YP: When voting for issues submitted by the government to parliament, party affiliates’ decisions are largely determined by party leaders. Why don’t you work directly for the people?
AJ: There are always two choices, one which is easy, and is the one in favor of the party and it could mean that while we are free to choose our actions, we are not free to choose the consequences of our actions. The other is what is in the people’s interests.
There is a feeling of weakness among parliament members and a feeling that their main purpose is to rubber-stamp decisions made by the executives to provide a coating of democracy to citizens.
YP: Have you ever made a brave choice that might be of interest to people and at the same time against your party’s attitude, the General People’s Congress (GPC)?
AJ: My stances on issues are clear whether they are major or minor. I’m free to choose. I expressed anger at the poor performance of the government and strongly opposed notions against people’s benefits.
YP: Your performance in parliament, could it satisfy voters you need in the upcoming elections?
AJ: I think that the overwhelming majority of people in my precinct trust me and they would not hesitate to vote for me again. People would vote for me because I am accessible to all of them and can relate to all walks of life.
YP: Media reports mentioned that you’re accused by Dhamar Governor, Yahya Al-Amri of supporting Houthi followers and sustaining fame by following the Joint Meeting Parties’ steps of hurting the country. Can you explain these allegations?
AJ: Such claims have no credibility. No one could accuse me of supporting Houthis as my stance is obvious and I’m against people who fight the authorities. Houthi followers are outlaw insurgents and they must stop fighting and abide by the five conditions put on the table by the Yemeni authorities.
YP: Similarly, it was said that you attacked Al-Amri because of igniting the war in Sa’ada while he was the governor there?
AJ: Governors have the authority to propose projects with political aims, such as those regarding security issues as they are better informed on provincial issues.
YP: Are you supporting the oppositions?
AJ: I’m a GPC’s affiliate and once I feel I should join the opposition, no one can stop me.
YP: Is the (GPC) ready for dialogue with the opposition?
AJ: I believe that the GPC is supposed to call on the opposition to start talks on most urgent issues involving security and national interests. In order to carry out open dialogue with the opposition, the GPC should call them and start negotiations.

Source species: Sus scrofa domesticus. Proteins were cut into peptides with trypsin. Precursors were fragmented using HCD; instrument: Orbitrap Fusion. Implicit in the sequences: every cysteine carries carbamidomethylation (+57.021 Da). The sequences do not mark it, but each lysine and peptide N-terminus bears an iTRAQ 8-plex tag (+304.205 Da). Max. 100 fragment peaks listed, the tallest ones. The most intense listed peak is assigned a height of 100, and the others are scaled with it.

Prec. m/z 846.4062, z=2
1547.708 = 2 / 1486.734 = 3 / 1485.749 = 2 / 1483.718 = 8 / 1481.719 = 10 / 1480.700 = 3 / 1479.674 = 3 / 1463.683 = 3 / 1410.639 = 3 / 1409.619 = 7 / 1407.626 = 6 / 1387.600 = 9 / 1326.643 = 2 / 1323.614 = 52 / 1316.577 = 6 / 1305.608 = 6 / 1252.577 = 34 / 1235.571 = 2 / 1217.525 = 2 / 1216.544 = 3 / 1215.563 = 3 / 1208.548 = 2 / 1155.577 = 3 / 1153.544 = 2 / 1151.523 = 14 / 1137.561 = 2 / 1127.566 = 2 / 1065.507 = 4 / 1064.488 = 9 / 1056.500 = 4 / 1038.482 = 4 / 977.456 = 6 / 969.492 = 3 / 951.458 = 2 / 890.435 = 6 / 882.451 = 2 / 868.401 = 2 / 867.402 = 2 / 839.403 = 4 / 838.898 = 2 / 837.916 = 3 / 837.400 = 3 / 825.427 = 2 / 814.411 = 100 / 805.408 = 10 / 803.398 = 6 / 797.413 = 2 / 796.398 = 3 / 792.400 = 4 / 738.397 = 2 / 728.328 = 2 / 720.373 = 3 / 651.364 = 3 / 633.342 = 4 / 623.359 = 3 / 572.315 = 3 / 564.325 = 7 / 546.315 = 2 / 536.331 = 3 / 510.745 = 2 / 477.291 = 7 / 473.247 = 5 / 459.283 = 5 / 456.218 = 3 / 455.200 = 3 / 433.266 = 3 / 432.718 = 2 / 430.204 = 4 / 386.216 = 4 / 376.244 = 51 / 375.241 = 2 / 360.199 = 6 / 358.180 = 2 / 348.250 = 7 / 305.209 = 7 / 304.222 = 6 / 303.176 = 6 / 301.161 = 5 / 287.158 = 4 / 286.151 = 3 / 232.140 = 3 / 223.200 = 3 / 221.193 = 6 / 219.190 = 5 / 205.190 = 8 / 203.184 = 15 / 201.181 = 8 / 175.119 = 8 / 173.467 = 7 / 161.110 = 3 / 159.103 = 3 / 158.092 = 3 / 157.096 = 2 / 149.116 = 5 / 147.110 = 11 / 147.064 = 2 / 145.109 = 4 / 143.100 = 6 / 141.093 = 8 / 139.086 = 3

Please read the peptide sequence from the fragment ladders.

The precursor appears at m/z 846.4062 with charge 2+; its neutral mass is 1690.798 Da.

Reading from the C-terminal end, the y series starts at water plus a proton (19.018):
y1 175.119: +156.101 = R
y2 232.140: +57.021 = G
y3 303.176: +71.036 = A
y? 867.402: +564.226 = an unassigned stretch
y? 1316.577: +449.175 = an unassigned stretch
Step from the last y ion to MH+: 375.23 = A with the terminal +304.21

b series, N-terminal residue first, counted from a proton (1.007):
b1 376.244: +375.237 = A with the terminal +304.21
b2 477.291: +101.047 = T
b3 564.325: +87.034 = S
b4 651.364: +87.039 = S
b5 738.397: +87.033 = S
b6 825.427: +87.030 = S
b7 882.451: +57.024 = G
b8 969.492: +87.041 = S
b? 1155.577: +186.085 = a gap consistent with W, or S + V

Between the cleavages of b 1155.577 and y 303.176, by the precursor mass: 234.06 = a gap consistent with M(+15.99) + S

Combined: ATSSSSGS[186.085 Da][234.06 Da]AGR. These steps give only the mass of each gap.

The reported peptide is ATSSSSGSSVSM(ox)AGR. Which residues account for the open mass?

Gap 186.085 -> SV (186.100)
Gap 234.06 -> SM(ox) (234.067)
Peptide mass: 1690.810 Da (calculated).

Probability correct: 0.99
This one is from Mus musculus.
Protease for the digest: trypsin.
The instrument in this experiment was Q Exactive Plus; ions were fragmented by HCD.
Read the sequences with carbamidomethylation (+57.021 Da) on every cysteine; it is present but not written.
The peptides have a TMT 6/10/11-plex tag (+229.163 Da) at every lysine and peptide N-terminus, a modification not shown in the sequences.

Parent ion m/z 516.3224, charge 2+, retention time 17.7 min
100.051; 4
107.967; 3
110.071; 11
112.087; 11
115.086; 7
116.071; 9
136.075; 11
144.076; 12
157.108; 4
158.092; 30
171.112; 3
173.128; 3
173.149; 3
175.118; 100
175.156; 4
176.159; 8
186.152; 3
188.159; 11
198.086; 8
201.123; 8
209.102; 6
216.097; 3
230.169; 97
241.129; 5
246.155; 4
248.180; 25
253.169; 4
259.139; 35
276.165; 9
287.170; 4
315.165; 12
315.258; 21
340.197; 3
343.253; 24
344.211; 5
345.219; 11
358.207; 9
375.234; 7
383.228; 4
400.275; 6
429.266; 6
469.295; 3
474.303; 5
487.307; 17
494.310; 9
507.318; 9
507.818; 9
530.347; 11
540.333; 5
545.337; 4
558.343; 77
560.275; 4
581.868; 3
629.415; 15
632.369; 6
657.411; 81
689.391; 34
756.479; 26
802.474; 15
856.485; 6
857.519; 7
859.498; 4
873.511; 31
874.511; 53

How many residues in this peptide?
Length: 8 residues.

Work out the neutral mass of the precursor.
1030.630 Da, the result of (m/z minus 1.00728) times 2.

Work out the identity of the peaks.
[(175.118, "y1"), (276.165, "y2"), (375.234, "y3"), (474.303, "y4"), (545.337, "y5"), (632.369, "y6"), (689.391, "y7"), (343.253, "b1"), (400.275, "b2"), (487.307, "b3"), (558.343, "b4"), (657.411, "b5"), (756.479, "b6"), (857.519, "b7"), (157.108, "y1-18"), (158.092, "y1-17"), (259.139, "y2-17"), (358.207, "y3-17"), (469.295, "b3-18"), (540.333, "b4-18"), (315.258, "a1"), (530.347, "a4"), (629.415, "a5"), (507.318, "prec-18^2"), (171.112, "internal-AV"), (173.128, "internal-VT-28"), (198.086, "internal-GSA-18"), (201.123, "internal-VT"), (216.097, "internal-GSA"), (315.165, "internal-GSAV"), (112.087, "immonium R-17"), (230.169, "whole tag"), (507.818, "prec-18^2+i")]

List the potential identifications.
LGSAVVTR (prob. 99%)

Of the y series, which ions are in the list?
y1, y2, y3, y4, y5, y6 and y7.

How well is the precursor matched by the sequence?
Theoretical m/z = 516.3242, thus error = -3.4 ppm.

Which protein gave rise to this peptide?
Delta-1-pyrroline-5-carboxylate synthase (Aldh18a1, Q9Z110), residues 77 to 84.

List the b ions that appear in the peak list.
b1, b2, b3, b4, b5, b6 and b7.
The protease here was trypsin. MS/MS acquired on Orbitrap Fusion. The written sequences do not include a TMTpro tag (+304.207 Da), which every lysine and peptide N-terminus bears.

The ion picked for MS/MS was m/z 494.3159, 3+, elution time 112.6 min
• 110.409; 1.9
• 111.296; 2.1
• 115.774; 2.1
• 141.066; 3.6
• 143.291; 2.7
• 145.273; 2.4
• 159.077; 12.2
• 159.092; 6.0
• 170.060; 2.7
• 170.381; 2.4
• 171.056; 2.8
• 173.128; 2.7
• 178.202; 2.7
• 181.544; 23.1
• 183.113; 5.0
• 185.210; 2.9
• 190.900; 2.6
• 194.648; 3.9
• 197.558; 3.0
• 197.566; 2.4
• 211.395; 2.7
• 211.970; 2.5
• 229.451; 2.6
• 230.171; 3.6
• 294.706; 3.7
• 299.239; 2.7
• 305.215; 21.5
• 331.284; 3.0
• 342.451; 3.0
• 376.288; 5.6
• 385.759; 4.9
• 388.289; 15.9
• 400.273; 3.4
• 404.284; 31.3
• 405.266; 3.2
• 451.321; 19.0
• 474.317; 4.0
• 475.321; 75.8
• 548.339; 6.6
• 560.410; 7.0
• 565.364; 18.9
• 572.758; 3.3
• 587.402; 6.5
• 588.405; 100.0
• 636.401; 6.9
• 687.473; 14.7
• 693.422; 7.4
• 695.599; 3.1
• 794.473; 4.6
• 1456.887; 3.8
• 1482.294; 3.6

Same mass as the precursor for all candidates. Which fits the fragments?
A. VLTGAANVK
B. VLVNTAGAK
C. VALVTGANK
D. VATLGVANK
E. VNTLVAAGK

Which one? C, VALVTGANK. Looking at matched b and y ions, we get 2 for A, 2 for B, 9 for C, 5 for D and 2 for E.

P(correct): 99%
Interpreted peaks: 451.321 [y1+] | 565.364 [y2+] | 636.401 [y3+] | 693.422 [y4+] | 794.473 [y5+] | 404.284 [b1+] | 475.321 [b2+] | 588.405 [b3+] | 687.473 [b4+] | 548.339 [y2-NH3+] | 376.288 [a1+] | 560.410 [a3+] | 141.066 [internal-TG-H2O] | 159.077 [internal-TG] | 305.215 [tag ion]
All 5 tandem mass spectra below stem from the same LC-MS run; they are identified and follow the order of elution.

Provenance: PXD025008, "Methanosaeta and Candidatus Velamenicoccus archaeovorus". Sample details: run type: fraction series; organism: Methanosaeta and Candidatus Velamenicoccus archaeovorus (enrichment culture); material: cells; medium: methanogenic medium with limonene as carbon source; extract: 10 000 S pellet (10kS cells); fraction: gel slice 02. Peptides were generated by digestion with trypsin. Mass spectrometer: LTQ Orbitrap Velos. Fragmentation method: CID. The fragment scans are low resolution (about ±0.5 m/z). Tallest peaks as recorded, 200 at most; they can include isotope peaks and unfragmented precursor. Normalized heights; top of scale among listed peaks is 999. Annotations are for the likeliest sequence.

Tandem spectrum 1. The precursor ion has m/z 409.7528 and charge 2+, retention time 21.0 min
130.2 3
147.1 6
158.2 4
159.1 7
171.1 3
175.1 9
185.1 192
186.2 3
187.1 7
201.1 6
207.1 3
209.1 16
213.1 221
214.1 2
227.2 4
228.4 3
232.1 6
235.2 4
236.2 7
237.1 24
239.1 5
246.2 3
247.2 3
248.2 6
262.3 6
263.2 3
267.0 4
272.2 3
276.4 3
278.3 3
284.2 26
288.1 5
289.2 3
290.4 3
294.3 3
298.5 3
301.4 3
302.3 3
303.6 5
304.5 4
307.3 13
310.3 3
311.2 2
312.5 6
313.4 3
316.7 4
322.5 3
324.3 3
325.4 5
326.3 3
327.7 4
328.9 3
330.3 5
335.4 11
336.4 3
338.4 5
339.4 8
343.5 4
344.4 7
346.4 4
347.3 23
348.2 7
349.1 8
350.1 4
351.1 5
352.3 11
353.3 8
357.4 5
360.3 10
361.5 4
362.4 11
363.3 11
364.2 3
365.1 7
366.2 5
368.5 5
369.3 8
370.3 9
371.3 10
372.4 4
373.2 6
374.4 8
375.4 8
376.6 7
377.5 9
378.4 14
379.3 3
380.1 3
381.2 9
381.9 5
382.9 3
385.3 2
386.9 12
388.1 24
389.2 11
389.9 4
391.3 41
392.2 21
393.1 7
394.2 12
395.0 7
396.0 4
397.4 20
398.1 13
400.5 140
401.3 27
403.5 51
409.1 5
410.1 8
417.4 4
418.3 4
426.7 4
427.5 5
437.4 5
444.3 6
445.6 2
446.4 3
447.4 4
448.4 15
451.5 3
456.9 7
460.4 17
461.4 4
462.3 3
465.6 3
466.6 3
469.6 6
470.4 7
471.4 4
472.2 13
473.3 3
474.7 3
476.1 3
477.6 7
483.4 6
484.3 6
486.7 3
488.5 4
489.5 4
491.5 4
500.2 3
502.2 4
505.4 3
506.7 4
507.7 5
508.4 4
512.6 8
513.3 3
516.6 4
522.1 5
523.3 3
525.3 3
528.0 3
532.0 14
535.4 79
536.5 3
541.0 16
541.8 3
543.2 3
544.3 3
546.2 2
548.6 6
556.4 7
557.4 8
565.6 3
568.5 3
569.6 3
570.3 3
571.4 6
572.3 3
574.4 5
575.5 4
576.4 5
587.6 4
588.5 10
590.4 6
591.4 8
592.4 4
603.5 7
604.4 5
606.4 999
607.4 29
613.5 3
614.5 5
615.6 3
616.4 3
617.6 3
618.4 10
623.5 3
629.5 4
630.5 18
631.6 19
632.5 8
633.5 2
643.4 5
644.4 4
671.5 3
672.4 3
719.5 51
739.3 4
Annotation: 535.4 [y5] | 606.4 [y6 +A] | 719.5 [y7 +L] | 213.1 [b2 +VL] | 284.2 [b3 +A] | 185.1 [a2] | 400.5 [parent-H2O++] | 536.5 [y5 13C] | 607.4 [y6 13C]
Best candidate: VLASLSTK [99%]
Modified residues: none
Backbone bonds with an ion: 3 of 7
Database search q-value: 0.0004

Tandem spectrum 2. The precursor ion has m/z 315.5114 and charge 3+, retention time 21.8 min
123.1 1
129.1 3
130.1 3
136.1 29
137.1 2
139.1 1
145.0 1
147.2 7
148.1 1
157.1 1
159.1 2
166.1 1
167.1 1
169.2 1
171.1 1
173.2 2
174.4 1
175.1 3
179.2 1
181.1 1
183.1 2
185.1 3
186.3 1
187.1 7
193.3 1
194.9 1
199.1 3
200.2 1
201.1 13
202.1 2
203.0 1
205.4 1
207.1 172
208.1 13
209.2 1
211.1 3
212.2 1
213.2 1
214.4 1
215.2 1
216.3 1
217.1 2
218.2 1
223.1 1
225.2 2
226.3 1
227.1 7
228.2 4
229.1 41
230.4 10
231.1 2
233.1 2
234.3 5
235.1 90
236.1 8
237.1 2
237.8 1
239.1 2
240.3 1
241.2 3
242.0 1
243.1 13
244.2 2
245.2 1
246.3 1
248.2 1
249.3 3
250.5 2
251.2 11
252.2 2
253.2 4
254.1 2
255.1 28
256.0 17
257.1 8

YP: How do you see the situation in Sa’ada in the north and the unrest in some governorates in the south?
AJ: What is happening in Sa’ada is a big crisis and what we wish is that it should end soon. The Yemeni army has to end this crisis by force. I think we’re better off letting their hatred die with them.
As for the crisis in some of the southern governorates, the ruling party has to start using dialogue to solve its problems instead of force.
YP: It is clear that you’re with the idea of war against insurgent in Sa’ada and dialogue with those who demand self-rule of the South?
AJ: Anyone who calls for war, bloodshed, widespread slaughter or destruction of life is an insane person. Houthi followers are outlaw insurgents. They attack troops and people and continue to commit subversion. Tens of thousands of innocent civilians are trapped by them. They have led to widespread suffering and the loss of thousands of lives.
YP: President Saleh’s way of resolving problems in the country leads to a security breach. Elements who threaten Yemen’s stability become leaders and wealthy people. What is your response?
AJ: If those going against the laws are not dealt with seriously, it encourages others and steers them to violate the law and do sabotage acts that threaten Yemen’s stability. Elements that violate the law must be prosecuted. However, in order for the law to be relevant, it must be enforced to all. Outlaw elements will continue to violate the law while innocent civilians will continue to suffer. They must be investigated and prosecuted in accordance with Yemeni law.
YP: What is your final word?
AJ: I wish to see tolerance, peace and socio-political stability in our country. I hope Yemen overcomes the problems and achieves respectable economic growth.